Fishermen have poor oral health when compared with that of general population [8, 9]. Fishermen have lower socioeconomic status and their illiteracy might influence their general and oral health. Their access to dental services is very limited owing to their prolonged working hours making regular check-ups and treatments difficult [10]. Hence fishermen children may be considered as a high risk target group.

A number of well-planned preventive/educational programs, based on the mechanical control of dental biofilm and on the motivation of individuals, have obtained favourable results in reducing dental biofilm [11]. The goal of oral health education is to improve knowledge, which may lead to adoption of favourable oral health behaviours that contribute to better oral health. It is surmised that well-designed educational intervention studies may improve awareness levels in children. Hence the objective of the present study is to assess the effectiveness of oral health education on oral health knowledge, attitude, practices and oral hygiene status among 12–15-year-old schoolchildren of fishermen of Kutch district, Gujarat, India.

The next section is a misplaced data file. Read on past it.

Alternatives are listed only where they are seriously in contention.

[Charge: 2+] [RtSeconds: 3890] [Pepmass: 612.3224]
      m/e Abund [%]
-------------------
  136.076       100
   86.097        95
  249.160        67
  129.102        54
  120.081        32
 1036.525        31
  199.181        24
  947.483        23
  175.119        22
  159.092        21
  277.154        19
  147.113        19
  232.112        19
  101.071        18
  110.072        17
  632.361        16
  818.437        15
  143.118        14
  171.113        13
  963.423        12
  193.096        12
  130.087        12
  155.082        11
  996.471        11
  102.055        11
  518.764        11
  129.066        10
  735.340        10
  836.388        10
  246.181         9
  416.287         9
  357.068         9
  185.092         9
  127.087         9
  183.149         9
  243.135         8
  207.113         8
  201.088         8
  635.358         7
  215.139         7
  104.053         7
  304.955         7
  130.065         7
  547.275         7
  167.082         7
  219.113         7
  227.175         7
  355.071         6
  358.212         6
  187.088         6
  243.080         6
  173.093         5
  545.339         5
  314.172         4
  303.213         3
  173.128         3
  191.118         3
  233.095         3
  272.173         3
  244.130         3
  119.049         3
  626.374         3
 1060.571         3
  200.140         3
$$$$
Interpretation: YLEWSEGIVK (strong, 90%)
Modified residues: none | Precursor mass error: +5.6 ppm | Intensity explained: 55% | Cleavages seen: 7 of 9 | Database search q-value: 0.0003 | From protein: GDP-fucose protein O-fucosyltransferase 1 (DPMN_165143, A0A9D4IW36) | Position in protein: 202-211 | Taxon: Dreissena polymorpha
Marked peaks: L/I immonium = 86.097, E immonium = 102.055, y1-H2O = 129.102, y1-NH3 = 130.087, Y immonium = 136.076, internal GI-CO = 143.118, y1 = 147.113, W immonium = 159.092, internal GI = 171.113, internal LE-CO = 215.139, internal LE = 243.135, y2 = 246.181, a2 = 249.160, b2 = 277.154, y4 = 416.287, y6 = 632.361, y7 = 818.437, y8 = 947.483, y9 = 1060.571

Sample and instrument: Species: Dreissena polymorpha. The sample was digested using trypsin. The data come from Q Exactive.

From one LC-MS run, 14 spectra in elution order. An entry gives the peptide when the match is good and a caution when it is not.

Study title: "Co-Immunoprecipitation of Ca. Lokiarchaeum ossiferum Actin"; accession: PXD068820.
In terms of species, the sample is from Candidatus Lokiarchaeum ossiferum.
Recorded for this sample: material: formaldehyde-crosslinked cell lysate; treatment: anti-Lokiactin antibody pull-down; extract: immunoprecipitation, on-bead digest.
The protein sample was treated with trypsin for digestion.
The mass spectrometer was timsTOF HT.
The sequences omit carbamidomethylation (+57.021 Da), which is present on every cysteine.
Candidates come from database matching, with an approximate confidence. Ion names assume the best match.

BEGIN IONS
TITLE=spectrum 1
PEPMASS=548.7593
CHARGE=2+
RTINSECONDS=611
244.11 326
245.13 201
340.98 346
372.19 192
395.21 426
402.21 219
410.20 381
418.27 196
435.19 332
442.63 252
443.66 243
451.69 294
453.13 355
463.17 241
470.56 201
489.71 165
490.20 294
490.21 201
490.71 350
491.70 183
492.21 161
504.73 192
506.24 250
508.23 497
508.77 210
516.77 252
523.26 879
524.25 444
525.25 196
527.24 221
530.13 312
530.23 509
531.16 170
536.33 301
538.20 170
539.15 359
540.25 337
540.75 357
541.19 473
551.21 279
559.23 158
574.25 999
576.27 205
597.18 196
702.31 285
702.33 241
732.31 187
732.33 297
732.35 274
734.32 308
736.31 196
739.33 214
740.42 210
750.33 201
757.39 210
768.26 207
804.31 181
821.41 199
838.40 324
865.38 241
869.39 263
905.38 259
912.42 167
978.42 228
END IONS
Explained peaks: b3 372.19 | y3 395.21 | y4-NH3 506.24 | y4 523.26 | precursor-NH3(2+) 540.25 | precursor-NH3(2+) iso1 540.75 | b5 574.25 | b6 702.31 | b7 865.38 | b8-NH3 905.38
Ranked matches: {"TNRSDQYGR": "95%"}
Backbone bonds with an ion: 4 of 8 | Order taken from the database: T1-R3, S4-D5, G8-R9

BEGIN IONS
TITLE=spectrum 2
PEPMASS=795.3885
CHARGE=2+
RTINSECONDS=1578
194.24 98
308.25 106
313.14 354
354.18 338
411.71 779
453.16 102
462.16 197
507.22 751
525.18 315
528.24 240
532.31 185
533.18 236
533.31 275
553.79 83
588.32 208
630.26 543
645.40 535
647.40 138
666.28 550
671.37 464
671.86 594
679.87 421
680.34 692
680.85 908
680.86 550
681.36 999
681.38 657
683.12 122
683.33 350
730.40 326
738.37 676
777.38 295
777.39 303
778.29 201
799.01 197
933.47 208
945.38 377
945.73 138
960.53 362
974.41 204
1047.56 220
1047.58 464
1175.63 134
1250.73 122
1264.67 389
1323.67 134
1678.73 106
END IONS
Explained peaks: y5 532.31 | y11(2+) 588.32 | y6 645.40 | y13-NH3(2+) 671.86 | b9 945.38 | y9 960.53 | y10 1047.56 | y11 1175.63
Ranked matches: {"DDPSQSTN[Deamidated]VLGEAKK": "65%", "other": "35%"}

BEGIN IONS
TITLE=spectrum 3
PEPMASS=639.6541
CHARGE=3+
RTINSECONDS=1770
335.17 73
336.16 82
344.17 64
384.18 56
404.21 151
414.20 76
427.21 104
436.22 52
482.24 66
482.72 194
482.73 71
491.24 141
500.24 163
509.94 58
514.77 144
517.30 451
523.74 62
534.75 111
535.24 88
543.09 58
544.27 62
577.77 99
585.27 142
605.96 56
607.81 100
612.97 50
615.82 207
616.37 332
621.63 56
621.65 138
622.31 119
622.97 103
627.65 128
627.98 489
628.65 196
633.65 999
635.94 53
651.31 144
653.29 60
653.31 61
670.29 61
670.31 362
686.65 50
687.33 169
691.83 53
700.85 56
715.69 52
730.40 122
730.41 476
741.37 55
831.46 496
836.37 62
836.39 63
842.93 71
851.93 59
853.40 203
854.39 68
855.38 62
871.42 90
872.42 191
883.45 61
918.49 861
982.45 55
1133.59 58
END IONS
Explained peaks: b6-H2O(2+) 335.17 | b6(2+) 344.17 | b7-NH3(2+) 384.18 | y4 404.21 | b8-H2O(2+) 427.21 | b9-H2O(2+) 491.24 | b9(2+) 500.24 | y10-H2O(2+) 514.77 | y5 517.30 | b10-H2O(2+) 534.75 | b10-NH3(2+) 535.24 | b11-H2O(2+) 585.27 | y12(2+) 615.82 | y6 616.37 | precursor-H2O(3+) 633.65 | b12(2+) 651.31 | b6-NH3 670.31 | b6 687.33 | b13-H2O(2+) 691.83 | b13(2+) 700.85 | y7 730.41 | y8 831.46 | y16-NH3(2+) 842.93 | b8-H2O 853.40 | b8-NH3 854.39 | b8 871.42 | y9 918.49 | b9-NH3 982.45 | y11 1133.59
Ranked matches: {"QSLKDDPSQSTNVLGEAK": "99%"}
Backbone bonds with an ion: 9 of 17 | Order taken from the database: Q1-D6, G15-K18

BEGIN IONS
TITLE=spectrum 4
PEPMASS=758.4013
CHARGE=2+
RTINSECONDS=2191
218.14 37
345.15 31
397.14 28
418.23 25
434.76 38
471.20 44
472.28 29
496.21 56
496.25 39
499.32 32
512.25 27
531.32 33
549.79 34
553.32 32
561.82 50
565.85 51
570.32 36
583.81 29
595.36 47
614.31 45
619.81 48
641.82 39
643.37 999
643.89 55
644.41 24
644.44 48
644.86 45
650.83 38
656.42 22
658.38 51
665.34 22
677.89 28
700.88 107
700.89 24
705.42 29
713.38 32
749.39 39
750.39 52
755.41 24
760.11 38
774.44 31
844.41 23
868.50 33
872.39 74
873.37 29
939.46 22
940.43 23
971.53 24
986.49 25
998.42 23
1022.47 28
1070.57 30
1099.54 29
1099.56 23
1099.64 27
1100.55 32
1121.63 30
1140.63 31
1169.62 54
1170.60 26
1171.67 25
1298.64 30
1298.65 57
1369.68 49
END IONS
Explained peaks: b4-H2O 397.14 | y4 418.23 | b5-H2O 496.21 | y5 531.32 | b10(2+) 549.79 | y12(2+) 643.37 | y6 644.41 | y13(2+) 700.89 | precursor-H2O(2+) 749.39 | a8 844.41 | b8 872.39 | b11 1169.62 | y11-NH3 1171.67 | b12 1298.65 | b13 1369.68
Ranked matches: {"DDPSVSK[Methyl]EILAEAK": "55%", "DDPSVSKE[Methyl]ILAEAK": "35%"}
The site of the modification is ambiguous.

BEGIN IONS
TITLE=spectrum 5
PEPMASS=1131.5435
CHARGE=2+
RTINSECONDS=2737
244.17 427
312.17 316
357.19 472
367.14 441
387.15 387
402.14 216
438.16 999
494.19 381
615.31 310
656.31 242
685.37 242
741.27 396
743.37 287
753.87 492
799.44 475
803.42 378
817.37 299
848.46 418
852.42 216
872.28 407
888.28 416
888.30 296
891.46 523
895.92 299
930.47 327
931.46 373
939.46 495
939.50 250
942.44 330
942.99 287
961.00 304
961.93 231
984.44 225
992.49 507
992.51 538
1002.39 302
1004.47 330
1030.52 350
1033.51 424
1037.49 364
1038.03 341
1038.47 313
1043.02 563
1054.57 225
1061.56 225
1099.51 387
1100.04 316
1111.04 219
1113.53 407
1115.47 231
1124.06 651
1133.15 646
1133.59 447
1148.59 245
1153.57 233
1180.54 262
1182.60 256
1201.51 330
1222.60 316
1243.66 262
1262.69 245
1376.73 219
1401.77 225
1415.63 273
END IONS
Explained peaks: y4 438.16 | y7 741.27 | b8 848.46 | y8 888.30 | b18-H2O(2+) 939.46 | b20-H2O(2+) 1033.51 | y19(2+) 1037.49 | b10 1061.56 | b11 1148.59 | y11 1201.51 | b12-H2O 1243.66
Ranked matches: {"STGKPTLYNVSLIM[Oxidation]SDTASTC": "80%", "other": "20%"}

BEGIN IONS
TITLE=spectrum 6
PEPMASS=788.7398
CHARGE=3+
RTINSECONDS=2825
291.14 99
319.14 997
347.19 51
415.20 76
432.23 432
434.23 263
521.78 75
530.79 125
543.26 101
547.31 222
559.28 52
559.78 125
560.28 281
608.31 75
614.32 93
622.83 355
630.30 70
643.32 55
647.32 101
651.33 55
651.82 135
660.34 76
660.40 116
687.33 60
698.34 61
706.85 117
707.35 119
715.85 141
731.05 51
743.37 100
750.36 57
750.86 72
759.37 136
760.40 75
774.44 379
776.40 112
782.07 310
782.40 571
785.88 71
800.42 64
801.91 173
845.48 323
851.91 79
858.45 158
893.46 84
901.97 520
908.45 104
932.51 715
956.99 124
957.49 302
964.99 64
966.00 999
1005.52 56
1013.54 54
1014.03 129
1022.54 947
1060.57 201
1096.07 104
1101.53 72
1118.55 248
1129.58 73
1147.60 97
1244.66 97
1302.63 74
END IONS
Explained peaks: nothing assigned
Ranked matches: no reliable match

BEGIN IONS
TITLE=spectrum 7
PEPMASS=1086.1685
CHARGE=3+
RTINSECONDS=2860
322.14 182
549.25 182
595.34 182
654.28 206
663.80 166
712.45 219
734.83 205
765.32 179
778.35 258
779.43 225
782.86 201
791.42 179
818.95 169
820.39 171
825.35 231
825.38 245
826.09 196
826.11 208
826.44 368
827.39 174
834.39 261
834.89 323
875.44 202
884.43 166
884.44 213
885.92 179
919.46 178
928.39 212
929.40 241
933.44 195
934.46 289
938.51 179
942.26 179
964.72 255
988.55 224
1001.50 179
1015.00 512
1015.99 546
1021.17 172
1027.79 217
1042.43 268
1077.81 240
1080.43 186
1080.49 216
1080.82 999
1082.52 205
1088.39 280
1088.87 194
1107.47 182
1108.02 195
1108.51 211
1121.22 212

MATERIALS AND METHODS

Study population, study design and study setting

A before and after experimental study was conducted among all (n = 205) the 12–15-year-old children from two schools of Bhadreshwar village of Mundra taluka of Kutch district, Gujarat, India from January 2013 to December 2013.

Official permission, ethical clearance and informed consent

The study protocol was reviewed by the Ethical Committee of Pacific Dental College and Hospital and was granted ethical clearance.

An official permission was obtained from the District Education Officer, District Education Office (Primary and middle; Secondary), Kutch.

A written consent was obtained from the school authorities and parents of all the study participants.

Pretesting of questionnaire

When face validity was assessed, it was observed that 92% of the participants found the questionnaire to be easy [12]. Mean content validity ratio was calculated as 0.87 based on the opinions expressed by a panel of total 6 academicians.

Prior to finalising the questionnaire, it was pilot tested among a convenience sample of 15 children. Upon completion of the pilot response format, each subject was interviewed to gain feedback on the overall acceptability of the questionnaire in terms of length, language clarity, and on the feasibility of children completing and returning it. Cronbach’s coefficient was found to be 0.81, which showed a high internal reliability of the questionnaire. Based on this analysis, all necessary changes were introduced before the main study.